|OS grid reference||NX019997|
|Gaelic name||Creag Ealasaid|
|Meaning of name||Elizabeth's rock or Fairy rock|
|Area and summit|
|Area||0.38 sq.mi. (0.99 km²)|
|Highest elevation||1,110 ft (338 m)
|Island group||Firth of Clyde|
|Local Authority||South Ayrshire|
Ailsa Craig (//; Scottish Gaelic: Creag Ealasaid) is an island of 219.69 acres in the outer Firth of Clyde, 10 miles from mainland Scotland, upon-which blue hone granite was quarried to make curling stones. The now uninhabited island is formed from the volcanic plug of an extinct volcano.
The island, colloquially known as "Paddy's milestone", was a haven for Catholics during the Scottish Reformation in the 16th century, but is today a bird sanctuary, providing a home for huge numbers of gannets and an increasing number of puffins.
The island is owned by The 8th Marquess of Ailsa, but since May 2011 has been up for sale. By March 2013 the asking price was for offers over £1,500,000, down from the original asking price of £2,500,000.
An early reference to the rock is made by Sir Donald Monro, Archdeacon of the Isles who referred to the rock as "Elsay" in the 16th century. The modern name of the island is an anglicisation of the Gaelic, Aillse Creag meaning "fairy rock". An alternative Gaelic name is Creag Ealasaid meaning "Elizabeth's rock". The first element, Aillse may represent Allt Shasann, "cliff of the English", mentioned in the Book of Leinster as Aldasain.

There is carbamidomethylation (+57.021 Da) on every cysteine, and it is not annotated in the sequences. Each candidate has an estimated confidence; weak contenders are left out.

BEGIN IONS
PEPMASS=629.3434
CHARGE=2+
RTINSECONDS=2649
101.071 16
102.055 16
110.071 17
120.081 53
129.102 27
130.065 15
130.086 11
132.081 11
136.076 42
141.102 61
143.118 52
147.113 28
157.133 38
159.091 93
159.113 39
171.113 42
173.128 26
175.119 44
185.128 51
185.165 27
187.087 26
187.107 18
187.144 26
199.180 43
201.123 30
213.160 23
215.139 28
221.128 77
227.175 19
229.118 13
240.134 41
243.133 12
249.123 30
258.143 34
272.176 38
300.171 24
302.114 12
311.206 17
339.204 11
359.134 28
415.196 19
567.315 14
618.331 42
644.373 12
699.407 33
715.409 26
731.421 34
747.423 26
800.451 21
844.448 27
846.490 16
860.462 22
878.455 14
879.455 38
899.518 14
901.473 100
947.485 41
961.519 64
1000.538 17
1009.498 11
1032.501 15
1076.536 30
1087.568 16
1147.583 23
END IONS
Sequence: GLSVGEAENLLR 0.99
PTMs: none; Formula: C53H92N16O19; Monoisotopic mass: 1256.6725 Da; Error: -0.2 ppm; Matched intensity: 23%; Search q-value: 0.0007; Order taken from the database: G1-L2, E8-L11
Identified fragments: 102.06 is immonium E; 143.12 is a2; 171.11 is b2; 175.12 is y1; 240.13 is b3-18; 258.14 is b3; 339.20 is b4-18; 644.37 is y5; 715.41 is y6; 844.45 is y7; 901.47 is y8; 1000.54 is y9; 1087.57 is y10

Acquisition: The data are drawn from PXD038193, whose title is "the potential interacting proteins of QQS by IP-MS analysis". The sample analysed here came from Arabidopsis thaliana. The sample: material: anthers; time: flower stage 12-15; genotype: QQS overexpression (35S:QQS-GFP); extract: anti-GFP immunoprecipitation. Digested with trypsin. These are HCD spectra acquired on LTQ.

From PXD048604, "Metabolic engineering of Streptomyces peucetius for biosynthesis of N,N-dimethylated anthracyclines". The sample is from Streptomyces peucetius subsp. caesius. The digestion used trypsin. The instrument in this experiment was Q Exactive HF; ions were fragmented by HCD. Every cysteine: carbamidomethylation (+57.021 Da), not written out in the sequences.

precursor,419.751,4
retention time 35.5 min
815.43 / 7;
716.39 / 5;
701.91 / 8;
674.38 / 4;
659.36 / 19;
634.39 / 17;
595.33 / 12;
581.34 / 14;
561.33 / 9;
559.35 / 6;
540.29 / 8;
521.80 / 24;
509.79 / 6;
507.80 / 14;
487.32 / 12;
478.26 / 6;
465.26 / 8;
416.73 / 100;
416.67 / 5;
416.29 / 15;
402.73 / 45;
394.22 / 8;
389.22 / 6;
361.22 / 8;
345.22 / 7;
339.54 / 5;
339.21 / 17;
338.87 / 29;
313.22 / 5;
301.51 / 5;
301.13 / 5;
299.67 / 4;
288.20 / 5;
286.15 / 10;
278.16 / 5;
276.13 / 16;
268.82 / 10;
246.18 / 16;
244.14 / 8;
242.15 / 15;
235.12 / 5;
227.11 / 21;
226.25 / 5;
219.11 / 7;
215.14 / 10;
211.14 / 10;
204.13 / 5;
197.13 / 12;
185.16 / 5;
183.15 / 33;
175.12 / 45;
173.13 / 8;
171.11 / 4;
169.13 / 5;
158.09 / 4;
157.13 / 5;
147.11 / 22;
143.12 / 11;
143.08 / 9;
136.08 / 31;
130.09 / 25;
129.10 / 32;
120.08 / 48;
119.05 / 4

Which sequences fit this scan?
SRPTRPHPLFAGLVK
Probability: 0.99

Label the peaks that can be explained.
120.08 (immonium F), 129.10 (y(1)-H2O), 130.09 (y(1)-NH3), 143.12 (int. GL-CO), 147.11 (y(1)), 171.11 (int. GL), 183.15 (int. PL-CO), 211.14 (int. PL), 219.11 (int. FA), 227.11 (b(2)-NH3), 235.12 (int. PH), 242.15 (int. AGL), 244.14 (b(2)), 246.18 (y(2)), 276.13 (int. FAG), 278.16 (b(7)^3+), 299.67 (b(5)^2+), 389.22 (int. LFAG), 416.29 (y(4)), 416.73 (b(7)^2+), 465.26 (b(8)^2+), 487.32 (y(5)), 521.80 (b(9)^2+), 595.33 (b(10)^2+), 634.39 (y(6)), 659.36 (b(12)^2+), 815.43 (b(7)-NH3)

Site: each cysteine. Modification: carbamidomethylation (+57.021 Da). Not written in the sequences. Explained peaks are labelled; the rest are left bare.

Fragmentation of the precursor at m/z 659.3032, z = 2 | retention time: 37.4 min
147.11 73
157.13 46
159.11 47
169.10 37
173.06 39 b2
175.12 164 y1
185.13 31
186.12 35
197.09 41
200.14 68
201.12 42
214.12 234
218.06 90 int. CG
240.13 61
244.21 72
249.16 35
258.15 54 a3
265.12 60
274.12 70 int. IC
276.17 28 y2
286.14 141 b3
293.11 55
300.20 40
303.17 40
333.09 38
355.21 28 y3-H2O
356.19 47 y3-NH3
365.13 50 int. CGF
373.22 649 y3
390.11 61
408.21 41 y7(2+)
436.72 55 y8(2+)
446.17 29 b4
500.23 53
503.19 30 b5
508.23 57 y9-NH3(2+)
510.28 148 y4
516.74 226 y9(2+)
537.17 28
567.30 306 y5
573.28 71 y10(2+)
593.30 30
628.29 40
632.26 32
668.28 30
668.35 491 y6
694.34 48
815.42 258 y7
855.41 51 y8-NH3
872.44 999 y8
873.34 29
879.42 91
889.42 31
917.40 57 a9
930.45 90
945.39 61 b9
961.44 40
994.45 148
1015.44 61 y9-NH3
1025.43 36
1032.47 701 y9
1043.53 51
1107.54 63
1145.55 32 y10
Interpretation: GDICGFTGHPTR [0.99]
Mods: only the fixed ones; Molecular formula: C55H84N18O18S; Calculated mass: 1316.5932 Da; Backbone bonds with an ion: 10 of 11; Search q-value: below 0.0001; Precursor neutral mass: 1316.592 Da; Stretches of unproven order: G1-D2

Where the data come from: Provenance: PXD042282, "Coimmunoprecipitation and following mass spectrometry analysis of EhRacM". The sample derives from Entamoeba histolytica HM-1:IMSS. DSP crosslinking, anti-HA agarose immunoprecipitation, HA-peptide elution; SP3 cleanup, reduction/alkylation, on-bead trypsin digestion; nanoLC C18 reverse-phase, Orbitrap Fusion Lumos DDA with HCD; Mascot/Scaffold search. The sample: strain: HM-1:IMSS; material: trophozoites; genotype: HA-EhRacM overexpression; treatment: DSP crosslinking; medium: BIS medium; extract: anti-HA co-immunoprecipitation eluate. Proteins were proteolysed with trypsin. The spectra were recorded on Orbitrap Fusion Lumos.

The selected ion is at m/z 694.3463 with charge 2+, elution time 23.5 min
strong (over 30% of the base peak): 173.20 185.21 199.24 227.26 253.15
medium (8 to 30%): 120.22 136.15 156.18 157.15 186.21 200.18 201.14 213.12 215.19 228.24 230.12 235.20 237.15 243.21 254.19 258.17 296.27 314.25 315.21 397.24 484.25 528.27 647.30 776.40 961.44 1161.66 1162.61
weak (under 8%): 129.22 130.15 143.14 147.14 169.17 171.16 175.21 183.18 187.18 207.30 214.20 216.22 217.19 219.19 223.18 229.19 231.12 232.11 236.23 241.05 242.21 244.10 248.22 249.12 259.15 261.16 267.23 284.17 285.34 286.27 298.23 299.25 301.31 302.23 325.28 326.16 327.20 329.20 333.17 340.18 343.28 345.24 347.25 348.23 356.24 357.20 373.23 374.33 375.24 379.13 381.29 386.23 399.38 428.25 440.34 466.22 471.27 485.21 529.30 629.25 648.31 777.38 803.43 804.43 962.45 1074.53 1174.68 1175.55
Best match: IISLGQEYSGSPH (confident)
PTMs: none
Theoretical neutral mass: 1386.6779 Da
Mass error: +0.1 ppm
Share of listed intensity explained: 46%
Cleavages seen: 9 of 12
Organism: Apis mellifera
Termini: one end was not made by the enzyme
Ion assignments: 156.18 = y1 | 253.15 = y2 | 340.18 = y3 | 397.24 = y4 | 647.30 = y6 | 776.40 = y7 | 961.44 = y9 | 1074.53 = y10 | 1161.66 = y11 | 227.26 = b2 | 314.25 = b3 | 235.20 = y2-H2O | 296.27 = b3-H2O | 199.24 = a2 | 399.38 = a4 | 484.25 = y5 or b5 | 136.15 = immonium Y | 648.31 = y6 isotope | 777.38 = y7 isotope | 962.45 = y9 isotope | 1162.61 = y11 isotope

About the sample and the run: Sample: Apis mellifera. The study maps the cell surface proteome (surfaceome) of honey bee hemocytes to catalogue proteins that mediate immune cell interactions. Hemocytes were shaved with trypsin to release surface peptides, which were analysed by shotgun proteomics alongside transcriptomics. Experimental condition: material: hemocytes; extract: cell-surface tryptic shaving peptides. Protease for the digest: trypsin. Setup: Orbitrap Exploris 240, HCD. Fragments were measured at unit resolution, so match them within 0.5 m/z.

The island is sometimes known as "Paddy's Milestone", being approximately the halfway point of the sea journey from Belfast to Glasgow, a traditional route of emigration for many Irish labourers coming to Scotland to seek work.
- A' Chreag: "the rock"
- Creag Alasdair: "Alasdair's rock"
- Ealasaid a' Chuain: "Elizabeth of the ocean"
- Carraig Alasdair: "Alasdair's Rock" (used in the Madness of Sweeney, the tale of a legendary king of Ireland).
Geography and geology
The island, which is located approximately 10 miles (16 km) west of Girvan, is 2 mi (3.2 km) in circumference and rises to a height of 338 m (1,109 ft).
Geologically Ailsa Craig is the remains of a volcanic plug from an extinct volcano. It stands out because all younger sedimentary rocks covering Southwest Scotland have long since been eroded away. But the island survived erosion because it is composed of much harder igneous rocks from the Palaeogene era (65,000,000 years ago). The plug, which is composed of granite, is all that remains from the massive volcanic activity which accompanied the continental drift that formed the Atlantic Ocean. Dykes of similar age can be found in Scotland through other older rocks such as the extensive Cleveland and Eskdalemuir dykes. Though only a few metres across, these volcanic dykes can be traced all the way from northern England back to an ancient supervolcano on the Isle of Mull.
Research has shown that the granite on Ailsa Craig has an unusual crystalline composition that has a distinctive appearance but a uniform hardness. These properties has made the island's rock a great favourite material for curling stones.
The only surviving buildings on the island is its lighthouse on its east coast facing the Scottish mainland, and a ruined towerhouse, that was built by Clan Hamilton to protect the area from King Felipe II of Spain in the 16th century.